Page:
September 11 , 2001 and its anniversaries embody both aspects of the contradictions. The digital feeds the best and worst of human nature. It facilitates the record through videos in mobile phones, to offer all the best and worst of human behavior. For the worst - the recording of a British soldier abusing to death an innocent Iraqi civilian comes to mind, as it is played on television, in another enless loop of digital dissemination and feeback. For the best – apparently You Tube videos of cats and kittens are a new source of pleasure!
September 11 2001 was a declaration of a new war. War after all that is not worth noting in much of the discussion. But war we can watch with more clarity, depth and empathy as never before. After the television news, the kids can go and play Duke Nukem: all digital all the time. (Note to self – the kids don’t watch the news and don’t know about war unless they need a job and enlist.)
Americans are historically masterful at overstating events in their exceptional history. Then, in order to raise the stakes in history, they dream of becoming more exceptional still. According to most popular contemporary history, Pearl Harbor was the major event of the Second World War even though informed and critical history increasingly suggests that it can be better understood as an initial side show. It has generally relied on Hollywood to keep the fire of infamy and the myth of exceptionalism alive.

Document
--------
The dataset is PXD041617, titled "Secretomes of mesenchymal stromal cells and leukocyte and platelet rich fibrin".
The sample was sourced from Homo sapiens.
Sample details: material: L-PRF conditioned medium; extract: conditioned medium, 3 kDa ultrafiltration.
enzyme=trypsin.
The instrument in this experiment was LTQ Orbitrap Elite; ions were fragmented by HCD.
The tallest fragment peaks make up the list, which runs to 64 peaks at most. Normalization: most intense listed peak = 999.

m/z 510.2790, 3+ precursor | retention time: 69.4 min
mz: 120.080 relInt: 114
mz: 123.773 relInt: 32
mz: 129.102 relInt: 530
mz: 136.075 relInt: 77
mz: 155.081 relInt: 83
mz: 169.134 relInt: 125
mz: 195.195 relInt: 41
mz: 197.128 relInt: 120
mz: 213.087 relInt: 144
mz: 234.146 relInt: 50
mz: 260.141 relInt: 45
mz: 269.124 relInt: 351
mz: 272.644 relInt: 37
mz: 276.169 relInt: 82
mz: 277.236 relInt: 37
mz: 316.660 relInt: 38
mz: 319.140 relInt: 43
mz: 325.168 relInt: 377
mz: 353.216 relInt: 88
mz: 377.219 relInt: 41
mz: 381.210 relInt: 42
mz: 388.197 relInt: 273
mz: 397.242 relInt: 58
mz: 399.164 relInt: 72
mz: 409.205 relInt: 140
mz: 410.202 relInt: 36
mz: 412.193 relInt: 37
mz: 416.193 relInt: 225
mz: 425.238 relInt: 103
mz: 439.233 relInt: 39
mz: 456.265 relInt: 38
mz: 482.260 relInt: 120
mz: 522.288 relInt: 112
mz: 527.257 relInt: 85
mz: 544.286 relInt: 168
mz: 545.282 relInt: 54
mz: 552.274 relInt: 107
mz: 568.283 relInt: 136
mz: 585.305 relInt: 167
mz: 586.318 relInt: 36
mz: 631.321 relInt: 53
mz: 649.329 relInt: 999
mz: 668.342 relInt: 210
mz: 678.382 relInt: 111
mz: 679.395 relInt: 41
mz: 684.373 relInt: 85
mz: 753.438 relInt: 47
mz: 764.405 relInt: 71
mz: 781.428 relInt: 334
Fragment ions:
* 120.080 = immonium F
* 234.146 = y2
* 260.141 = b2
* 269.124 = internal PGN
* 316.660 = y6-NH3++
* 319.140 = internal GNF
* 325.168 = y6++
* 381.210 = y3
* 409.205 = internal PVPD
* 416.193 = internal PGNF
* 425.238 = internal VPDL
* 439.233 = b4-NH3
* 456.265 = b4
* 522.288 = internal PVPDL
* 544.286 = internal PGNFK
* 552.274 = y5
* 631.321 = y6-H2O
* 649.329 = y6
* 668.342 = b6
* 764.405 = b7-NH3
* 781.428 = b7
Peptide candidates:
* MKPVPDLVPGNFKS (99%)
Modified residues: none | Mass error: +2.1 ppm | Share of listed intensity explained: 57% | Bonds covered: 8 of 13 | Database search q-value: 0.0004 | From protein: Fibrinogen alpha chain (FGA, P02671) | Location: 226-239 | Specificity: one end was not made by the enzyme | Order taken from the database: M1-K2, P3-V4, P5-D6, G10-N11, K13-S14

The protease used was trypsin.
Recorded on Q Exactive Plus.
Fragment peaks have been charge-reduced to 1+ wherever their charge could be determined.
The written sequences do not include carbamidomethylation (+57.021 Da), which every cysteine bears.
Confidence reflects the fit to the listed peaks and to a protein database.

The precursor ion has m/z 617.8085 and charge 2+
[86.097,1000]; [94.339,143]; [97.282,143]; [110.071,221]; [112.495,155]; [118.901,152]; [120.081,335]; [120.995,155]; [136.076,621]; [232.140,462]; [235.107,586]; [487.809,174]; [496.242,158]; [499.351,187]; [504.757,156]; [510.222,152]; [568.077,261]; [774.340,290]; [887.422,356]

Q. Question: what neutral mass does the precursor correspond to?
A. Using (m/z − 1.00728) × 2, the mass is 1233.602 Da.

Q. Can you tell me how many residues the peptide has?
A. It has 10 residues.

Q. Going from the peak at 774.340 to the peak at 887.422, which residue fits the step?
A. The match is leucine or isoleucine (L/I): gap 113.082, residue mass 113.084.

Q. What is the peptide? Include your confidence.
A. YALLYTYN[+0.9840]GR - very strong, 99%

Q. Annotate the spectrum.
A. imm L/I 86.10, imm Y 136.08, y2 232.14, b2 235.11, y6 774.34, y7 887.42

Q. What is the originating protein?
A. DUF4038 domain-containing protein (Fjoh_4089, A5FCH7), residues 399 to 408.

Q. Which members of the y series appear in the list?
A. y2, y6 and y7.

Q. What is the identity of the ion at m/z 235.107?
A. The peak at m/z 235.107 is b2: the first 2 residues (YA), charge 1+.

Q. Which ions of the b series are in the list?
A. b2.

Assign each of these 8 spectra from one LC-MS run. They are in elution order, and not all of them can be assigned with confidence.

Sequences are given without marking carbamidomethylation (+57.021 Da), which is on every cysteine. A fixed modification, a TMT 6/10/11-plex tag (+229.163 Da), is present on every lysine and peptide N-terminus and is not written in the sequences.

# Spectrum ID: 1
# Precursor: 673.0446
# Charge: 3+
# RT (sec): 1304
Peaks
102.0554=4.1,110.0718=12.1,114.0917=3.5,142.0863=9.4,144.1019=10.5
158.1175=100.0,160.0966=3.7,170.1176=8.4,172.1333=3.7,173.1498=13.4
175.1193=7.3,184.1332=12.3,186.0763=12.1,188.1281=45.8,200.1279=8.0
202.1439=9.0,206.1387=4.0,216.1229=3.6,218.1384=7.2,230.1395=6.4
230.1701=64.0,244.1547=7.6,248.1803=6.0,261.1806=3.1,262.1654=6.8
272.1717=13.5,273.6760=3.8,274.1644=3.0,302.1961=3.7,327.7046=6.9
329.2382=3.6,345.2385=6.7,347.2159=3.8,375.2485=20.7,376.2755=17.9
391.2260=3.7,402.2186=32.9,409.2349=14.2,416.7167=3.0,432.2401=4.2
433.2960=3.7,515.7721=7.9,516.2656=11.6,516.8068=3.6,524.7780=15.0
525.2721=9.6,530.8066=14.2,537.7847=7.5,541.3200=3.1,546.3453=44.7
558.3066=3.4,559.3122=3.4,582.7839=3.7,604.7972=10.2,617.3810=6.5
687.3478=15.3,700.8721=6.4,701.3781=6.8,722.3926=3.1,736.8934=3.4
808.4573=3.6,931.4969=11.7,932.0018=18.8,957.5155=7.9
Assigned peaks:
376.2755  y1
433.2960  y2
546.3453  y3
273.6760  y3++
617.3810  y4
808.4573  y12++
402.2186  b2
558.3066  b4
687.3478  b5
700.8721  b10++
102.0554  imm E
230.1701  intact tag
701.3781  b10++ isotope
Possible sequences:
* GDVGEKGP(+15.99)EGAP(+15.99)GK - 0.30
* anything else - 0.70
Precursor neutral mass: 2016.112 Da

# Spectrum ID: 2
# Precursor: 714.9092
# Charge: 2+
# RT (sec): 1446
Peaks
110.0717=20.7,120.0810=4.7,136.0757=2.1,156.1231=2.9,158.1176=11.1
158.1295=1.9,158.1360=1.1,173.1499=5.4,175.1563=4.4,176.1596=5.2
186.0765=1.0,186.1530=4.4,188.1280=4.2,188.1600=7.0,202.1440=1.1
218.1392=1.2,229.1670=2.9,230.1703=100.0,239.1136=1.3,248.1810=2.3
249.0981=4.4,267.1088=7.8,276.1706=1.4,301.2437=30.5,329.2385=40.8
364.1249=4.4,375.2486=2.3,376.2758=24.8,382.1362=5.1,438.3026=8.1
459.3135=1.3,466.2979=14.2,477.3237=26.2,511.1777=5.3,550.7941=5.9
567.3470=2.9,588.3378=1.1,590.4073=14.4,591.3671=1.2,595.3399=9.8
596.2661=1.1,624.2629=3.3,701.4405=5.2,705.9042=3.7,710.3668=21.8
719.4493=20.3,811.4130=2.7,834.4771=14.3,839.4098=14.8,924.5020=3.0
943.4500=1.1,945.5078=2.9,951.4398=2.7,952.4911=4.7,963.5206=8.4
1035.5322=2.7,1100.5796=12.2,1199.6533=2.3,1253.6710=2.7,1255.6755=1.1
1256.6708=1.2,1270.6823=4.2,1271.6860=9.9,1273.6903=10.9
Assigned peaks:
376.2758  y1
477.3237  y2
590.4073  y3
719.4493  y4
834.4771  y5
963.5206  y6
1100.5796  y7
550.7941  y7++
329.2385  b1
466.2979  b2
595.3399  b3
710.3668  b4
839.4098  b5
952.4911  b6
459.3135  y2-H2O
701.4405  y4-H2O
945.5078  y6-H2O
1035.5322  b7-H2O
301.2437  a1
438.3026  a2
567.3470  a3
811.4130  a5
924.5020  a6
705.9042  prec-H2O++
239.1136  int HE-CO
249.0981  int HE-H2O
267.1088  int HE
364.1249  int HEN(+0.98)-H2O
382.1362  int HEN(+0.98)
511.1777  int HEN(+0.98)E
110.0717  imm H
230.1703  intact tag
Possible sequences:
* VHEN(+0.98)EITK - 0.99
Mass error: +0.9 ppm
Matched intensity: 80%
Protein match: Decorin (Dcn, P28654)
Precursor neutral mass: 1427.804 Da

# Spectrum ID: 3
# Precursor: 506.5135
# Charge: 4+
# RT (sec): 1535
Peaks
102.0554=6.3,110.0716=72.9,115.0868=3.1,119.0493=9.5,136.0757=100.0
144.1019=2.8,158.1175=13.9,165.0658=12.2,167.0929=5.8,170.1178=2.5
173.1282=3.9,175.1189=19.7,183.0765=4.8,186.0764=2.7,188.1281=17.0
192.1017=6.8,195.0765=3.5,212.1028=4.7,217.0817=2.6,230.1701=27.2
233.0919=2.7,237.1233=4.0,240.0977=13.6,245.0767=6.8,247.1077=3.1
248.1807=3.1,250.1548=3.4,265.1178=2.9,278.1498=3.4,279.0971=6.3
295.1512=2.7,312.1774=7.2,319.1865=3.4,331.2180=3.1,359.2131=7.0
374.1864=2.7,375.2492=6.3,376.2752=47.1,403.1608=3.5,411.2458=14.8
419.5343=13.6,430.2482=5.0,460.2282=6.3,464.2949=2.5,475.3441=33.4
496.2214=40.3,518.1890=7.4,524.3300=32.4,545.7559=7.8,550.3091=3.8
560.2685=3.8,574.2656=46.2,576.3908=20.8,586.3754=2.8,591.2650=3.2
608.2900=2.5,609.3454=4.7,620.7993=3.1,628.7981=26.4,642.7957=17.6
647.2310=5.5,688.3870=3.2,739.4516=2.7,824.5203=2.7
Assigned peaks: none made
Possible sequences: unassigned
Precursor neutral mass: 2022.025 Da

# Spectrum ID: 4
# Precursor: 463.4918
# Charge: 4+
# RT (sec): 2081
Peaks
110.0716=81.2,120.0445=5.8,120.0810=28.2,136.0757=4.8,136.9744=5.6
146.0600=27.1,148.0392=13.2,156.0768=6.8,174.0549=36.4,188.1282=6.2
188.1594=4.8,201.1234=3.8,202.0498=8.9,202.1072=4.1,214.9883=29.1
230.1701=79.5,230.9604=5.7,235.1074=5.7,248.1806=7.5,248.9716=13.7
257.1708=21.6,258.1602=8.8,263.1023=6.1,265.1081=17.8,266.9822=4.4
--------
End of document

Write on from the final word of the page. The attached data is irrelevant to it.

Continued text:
Digital media takes that model of exception making to propound even greater forms of exceptionalism. It offers not only the exceptional, but the precision of the image, the sound and the event as powerfully invested with immediacy, speed and granularity. Every pore, every miserable detail, scars and blemishes are there or not – photo shopped in and out. With this level of detail we must be exceptional?
The digital offers us the unrestrained insider’s view of the human condition. Are we up for it? Is it too much? This is the question that proletarianization prompts.
By giving users so much access to the details of 9-11, the internet cuts them adrift from the certainty of the past.
The internet does not however offer us the future. That would suggest a clear end point. The only singularity in the digital is the absence of an end point. There is no future as an end point, only increasingly intense fragments, pixilated, digitized and flowing faster and faster through and into chaos.
Every effort to give the public more digital detail adds to the uncertainty of the present. It is possible to see more, to have more information, even while we know less about why it happened.
What we do know is that without the digital, 9-11 would not have happened. There’s a photo of Mohammed Atta the “leader” of the airplane hijackers moving through Boston airport security while talking on his mobile phone. Digital telephone was used to coordinate “the event” into the spectacular, the moment of many points of impact.
The digital changed everything: the telephone as terror, the digital as destroyer